Broken windows and doors, a trench dug-out, extensive carpet stains and burned knives used to smoke cannabis are some of the things a landlord discovered when carrying out a routine inspection at one of their properties.
Now the tenant living at the house, in Christchurch, has been told to get out - but will only have to pay a fee of $20.44 after the matter went to the Tenancy Tribunal.
The tenant, named as Courtney Ferguson, had been living at the Trents Rd property, in Prebbleton, since May last year.
An inspection carried out by her landlord, Red Star Four Ltd trading as Quality Property Management, found countless issues - from missing glass panes, damaged carpets and wallpaper and the glass sliding door cracked.
There was also evidence of drug use at the premises, according to documents, after burned knives and gas bottles with blow torches attached were found in the living room.
Tenancy Tribunal adjudicator R Armstrong, who was given photographs showing the damage in the house, said it appeared much of it had been intentional.
"The nature and extent of the damage means that it is more likely that it has been caused intentionally by the tenant or by others at the premises with her consent.
"She admits that some of it was intentional. The indications are that it was probably all intentional."
Documents show the premises was reported to be generally "extremely untidy" - even after the tenant was served a termination notice.
"Because she was going to move out anyway...she had not kept the premises tidy. The washing machine broke down, which explains why there were piles of clothes around the place," The decision read.
Knives used to smoke cannabis confirmed
The tenant called a witness, Jesse Carter, who gave evidence to say he was the one using drugs at the property.
He is said to have started "spending time" at the property in March for one or two days a week.
When it was pointed out to him that that would mean he was living between at least two residences during the level 4 Covid-19 lockdown, he changed his evidence to say he only started going there after lockdown ended.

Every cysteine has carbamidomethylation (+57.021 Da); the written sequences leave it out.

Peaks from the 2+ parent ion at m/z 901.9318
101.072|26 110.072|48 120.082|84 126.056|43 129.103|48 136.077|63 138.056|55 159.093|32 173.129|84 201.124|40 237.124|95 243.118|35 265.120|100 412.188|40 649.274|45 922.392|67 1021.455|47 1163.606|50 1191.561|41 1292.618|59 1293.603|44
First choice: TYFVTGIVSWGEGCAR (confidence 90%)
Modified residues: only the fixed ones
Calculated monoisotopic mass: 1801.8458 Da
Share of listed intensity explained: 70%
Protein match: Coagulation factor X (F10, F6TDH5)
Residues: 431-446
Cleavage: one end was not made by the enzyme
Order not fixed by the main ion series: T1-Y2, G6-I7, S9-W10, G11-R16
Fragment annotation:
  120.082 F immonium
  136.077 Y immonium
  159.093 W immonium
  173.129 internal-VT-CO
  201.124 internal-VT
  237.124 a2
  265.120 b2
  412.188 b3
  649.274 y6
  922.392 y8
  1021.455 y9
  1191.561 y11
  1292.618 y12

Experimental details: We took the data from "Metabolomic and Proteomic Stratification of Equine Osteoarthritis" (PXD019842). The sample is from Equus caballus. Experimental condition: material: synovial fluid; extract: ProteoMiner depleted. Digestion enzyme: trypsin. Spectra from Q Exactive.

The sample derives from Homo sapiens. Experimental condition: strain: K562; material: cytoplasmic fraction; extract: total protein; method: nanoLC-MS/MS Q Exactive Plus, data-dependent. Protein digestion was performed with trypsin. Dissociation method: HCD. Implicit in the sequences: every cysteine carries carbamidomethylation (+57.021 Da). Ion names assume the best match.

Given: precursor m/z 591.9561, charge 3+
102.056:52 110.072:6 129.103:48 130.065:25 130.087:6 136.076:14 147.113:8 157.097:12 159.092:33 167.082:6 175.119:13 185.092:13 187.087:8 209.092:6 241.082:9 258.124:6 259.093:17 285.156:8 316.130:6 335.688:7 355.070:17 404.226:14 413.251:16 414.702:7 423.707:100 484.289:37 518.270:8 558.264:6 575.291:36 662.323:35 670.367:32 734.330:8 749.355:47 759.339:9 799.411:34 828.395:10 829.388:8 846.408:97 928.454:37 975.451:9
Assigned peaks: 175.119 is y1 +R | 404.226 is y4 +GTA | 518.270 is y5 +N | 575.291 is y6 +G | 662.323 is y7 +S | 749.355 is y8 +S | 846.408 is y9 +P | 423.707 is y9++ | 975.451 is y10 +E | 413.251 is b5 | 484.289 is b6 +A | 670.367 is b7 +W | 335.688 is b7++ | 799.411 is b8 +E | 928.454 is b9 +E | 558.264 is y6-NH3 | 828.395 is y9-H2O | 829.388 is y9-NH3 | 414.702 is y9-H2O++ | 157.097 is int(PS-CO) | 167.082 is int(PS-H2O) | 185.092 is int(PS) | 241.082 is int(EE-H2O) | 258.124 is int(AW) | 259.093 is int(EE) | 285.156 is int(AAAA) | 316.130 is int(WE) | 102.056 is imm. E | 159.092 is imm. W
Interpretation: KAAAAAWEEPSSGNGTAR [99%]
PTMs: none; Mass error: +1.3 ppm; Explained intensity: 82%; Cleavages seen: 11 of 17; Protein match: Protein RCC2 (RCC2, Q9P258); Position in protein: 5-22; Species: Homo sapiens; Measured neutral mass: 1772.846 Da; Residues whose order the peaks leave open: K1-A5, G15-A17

"He said that he used the knives to smoke cannabis three or four times," documents show.
"The tenant told him on two occasions not to do it, but he kept doing it.
"The tenant was not at the premises when he used the knives on the last occasion - before the inspection on September 11. He waited until the tenant had left the premises before he began using them."
Armstrong said: "In my view, the tenant's lifestyle has, for some reason, taken a turn for the worse in recent months."
"There has been drug-taking at the premises which the tenant was, at least, aware of."
The witness also revealed that he had damaged the sliding door when he "banged it shut" - causing the glass to shatter.
He told the Tribunal that he was not having a good day at the time. He also said that the tenant had been at home when that happened.
Armstrong acknowledged that Carter had been allowed into the property knowing he was using drugs there.
"The landlord's evidence and to some extent, The tenant's evidence, establishes that the premises have been used for an unlawful purpose of drug-use that there has been substantial damage to the premises during the tenancy - that the tenant has not kept the premises reasonably clean and tidy and she has not reported damage to the landlord as it occurred."
Ferguson, who was served a 90-day termination notice, will have to be out of the property by November 9.
The two parties are due to be notified about further proceedings, after the tenant filed her own application against the landlord.
One of the claims included in the wide-ranging application is that the property itself is unlawful.